I talked about this with Kori. My emotional gut reaction, my gut reaction that had been shaped by years of radical chic and anticapitalism, my gut reaction that wanted to cut up the estates and tax the rich into oblivion, my gut reaction had came into being from attending Nader rallies and hanging out at radical bookstores in Portland, my gut reaction said this: The seller is a predator. They who would separate a person from their resources is a wolf. The companies, powers, and salesmen in this world are something to be on guard against.

Do I believe this? No. But I felt it. It's really annoying to feel things that one does not believe. It bugs the shit out of Kori. I try to, as much as possible, feel the things that I believe, not otherwise. It's difficult, but I consistently succeed at this.

"How disempowering for you you as a buyer," she replied.

I hadn't really thought of it like that.

When you grow up and shape your politics as devoutly anticapitalist, you don't think about buyers having any power. You don't imagine the spending of money as any kind of act of influence. Money, you think, is taken from the masses, not given by the masses. Money must be held onto. Money is the most coveted part of you, and must be protected.

How disempowering for us as buyers.

Her response prompted a great deal of introspection. These people were not pigs. They were not predators. These were people in a developing country, one that had been ravaged by Communism and suppression. Shanghai was allowed to develop in a fairly capitalist manner, and it had made the city rich. They were trying, as best they could, to make their own lives better amidst all the wealth that was around them, and would probably remain beyond them.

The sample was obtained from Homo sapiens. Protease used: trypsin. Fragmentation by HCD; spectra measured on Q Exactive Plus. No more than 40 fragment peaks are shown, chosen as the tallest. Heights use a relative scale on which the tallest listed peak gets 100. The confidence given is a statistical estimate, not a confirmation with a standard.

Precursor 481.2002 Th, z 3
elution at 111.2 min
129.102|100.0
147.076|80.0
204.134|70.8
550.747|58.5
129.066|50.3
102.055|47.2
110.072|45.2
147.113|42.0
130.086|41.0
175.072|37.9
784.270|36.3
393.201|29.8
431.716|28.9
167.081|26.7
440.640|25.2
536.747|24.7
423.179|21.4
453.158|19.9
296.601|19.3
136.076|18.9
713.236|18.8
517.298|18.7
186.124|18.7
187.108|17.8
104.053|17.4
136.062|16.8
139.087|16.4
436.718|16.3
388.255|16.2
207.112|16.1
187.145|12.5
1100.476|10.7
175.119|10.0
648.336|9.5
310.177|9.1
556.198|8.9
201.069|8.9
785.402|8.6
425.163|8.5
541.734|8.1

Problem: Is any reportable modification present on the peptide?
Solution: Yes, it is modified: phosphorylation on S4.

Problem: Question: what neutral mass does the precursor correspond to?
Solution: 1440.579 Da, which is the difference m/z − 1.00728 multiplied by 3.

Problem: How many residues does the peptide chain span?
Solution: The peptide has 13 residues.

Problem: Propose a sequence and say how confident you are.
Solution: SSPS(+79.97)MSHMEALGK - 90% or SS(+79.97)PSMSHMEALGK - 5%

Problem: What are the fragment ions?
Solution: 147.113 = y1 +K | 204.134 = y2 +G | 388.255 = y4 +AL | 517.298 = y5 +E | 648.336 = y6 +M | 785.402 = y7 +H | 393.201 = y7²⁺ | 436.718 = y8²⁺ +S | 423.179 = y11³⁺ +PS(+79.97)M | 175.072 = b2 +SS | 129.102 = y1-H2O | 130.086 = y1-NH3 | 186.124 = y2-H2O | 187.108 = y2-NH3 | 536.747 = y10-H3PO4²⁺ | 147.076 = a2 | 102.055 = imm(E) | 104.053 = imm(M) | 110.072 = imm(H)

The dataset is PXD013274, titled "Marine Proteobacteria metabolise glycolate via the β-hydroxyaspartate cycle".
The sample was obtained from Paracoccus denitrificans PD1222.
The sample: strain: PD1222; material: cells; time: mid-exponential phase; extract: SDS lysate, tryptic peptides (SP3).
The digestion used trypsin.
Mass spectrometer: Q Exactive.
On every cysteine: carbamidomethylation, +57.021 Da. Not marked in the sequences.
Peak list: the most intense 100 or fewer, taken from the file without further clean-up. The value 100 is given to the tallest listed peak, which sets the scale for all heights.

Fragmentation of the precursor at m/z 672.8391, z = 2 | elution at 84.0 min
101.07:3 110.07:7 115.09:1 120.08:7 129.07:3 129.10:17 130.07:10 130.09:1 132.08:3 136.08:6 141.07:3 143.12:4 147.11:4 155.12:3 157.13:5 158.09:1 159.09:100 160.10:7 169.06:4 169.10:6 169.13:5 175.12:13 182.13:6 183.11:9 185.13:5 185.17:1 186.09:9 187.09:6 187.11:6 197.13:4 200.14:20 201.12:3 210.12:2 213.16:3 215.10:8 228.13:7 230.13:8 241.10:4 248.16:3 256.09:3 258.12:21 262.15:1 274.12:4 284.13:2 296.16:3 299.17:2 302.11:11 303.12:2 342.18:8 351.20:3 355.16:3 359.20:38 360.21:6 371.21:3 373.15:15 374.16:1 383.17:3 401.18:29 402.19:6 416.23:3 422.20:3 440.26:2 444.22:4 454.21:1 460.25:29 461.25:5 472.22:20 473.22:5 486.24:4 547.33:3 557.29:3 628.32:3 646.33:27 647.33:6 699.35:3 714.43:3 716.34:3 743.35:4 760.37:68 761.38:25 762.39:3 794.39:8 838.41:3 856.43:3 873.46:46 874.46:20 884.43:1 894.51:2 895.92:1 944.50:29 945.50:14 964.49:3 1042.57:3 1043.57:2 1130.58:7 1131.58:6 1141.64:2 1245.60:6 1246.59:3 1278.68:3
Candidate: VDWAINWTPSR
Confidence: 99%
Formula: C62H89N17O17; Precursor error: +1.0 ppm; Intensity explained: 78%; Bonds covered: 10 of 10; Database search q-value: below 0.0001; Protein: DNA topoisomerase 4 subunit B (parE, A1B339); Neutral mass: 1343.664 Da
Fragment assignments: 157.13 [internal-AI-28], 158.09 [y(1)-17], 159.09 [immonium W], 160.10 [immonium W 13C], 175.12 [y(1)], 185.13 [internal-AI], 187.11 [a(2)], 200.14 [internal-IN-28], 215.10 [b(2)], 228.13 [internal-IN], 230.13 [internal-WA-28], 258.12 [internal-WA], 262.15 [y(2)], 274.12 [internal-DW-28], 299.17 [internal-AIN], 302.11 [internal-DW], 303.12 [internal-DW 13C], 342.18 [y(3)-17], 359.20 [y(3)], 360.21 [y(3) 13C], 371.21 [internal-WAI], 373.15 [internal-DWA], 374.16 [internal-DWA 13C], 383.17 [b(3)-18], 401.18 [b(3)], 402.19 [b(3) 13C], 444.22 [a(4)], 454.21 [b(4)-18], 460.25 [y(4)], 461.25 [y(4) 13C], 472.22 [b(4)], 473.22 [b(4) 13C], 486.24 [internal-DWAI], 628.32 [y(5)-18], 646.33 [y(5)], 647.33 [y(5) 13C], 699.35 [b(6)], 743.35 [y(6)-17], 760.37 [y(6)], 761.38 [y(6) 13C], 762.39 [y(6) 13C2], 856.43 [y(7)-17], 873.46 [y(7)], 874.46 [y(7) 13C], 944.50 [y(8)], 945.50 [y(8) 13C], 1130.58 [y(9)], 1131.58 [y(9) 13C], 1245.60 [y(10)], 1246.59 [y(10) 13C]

And, one of the most obvious signs of wealth around them, was us. Two white people, two obvious foreigners, traveling in China. Kori and I both make middle class Tokyo salaries, enough money to have fun on a consistent basis in one of the most expensive cities in the world. Enough money to travel to China.

These people would have been idiots not to approach us. We were the ones who could most easily afford their merchandise. Their prices, even if they were inflated, even if they were expensive by Chinese standards, were ridiculously cheap compared to what we would have paid in Tokyo. I bought two shirts in China, and paid less than ten dollars for each one.

Really, I was the one who was in charge in these interactions. I was the one with the money, I was the one who made the decisions about where it went. I was not being preyed upon, rather, I was being courted, and I was perfectly able to say "no," when I wanted to. After a while, these people just seemed desperate, and I tried to feel a bit of compassion for them even as they annoyed me, even as I turned them down.

The models of anticapitalism, anti-selling, anti-money that I'd had as an unreasonable young man seemed quite silly at that point. There, walking through a country that is still nominally communist, I made peace with the fact that I don't really mind capitalism at all.

The truth is, I like to buy things. I like it when things are sold cleverly or well. I like to spend money. I enjoy a lot of the stuff that supposed "pigs" would.